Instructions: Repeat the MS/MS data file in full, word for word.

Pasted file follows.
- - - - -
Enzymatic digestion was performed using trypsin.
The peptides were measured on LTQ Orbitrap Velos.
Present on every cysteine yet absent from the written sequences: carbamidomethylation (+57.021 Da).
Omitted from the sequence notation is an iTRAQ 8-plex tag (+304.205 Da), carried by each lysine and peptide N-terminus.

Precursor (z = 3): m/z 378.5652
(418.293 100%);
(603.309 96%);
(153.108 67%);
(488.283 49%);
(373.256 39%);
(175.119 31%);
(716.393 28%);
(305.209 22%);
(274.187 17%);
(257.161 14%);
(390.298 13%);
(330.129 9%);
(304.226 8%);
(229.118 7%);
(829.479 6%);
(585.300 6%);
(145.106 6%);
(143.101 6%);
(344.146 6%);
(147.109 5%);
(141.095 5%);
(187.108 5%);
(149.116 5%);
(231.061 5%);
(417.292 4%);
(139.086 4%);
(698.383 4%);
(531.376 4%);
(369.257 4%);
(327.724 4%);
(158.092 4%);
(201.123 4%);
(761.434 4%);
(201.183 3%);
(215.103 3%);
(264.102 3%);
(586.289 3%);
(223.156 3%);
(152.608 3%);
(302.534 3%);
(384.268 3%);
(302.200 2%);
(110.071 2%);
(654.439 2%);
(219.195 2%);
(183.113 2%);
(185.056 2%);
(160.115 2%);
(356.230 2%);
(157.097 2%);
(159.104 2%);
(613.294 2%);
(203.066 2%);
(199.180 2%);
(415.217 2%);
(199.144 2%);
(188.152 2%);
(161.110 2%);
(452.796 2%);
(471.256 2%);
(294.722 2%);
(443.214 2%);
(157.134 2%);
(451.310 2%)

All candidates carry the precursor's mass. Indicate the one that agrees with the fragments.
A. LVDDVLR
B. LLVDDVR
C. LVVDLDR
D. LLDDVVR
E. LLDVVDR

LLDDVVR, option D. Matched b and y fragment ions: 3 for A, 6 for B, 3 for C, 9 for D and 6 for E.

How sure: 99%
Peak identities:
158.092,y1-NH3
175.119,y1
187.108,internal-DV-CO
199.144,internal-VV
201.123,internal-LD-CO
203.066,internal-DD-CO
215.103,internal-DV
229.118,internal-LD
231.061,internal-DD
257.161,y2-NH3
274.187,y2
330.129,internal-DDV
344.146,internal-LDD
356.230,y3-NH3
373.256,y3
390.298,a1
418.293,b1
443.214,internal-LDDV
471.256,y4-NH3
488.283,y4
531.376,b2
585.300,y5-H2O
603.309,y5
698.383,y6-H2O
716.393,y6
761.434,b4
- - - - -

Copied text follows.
Enzymatic digestion was performed using trypsin.
The peptides were measured on LTQ Orbitrap Velos.
Present on every cysteine yet absent from the written sequences: carbamidomethylation (+57.021 Da).
Omitted from the sequence notation is an iTRAQ 8-plex tag (+304.205 Da), carried by each lysine and peptide N-terminus.

Precursor (z = 3): m/z 378.5652
(418.293 100%);
(603.309 96%);
(153.108 67%);
(488.283 49%);
(373.256 39%);
(175.119 31%);
(716.393 28%);
(305.209 22%);
(274.187 17%);
(257.161 14%);
(390.298 13%);
(330.129 9%);
(304.226 8%);
(229.118 7%);
(829.479 6%);
(585.300 6%);
(145.106 6%);
(143.101 6%);
(344.146 6%);
(147.109 5%);
(141.095 5%);
(187.108 5%);
(149.116 5%);
(231.061 5%);
(417.292 4%);
(139.086 4%);
(698.383 4%);
(531.376 4%);
(369.257 4%);
(327.724 4%);
(158.092 4%);
(201.123 4%);
(761.434 4%);
(201.183 3%);
(215.103 3%);
(264.102 3%);
(586.289 3%);
(223.156 3%);
(152.608 3%);
(302.534 3%);
(384.268 3%);
(302.200 2%);
(110.071 2%);
(654.439 2%);
(219.195 2%);
(183.113 2%);
(185.056 2%);
(160.115 2%);
(356.230 2%);
(157.097 2%);
(159.104 2%);
(613.294 2%);
(203.066 2%);
(199.180 2%);
(415.217 2%);
(199.144 2%);
(188.152 2%);
(161.110 2%);
(452.796 2%);
(471.256 2%);
(294.722 2%);
(443.214 2%);
(157.134 2%);
(451.310 2%)

All candidates carry the precursor's mass. Indicate the one that agrees with the fragments.
A. LVDDVLR
B. LLVDDVR
C. LVVDLDR
D. LLDDVVR
E. LLDVVDR

LLDDVVR, option D. Matched b and y fragment ions: 3 for A, 6 for B, 3 for C, 9 for D and 6 for E.

How sure: 99%
Peak identities:
158.092,y1-NH3
175.119,y1
187.108,internal-DV-CO
199.144,internal-VV
201.123,internal-LD-CO
203.066,internal-DD-CO
215.103,internal-DV
229.118,internal-LD
231.061,internal-DD
257.161,y2-NH3
274.187,y2
330.129,internal-DDV
344.146,internal-LDD
356.230,y3-NH3
373.256,y3
390.298,a1
418.293,b1
443.214,internal-LDDV
471.256,y4-NH3
488.283,y4
531.376,b2
585.300,y5-H2O
603.309,y5
698.383,y6-H2O
716.393,y6
761.434,b4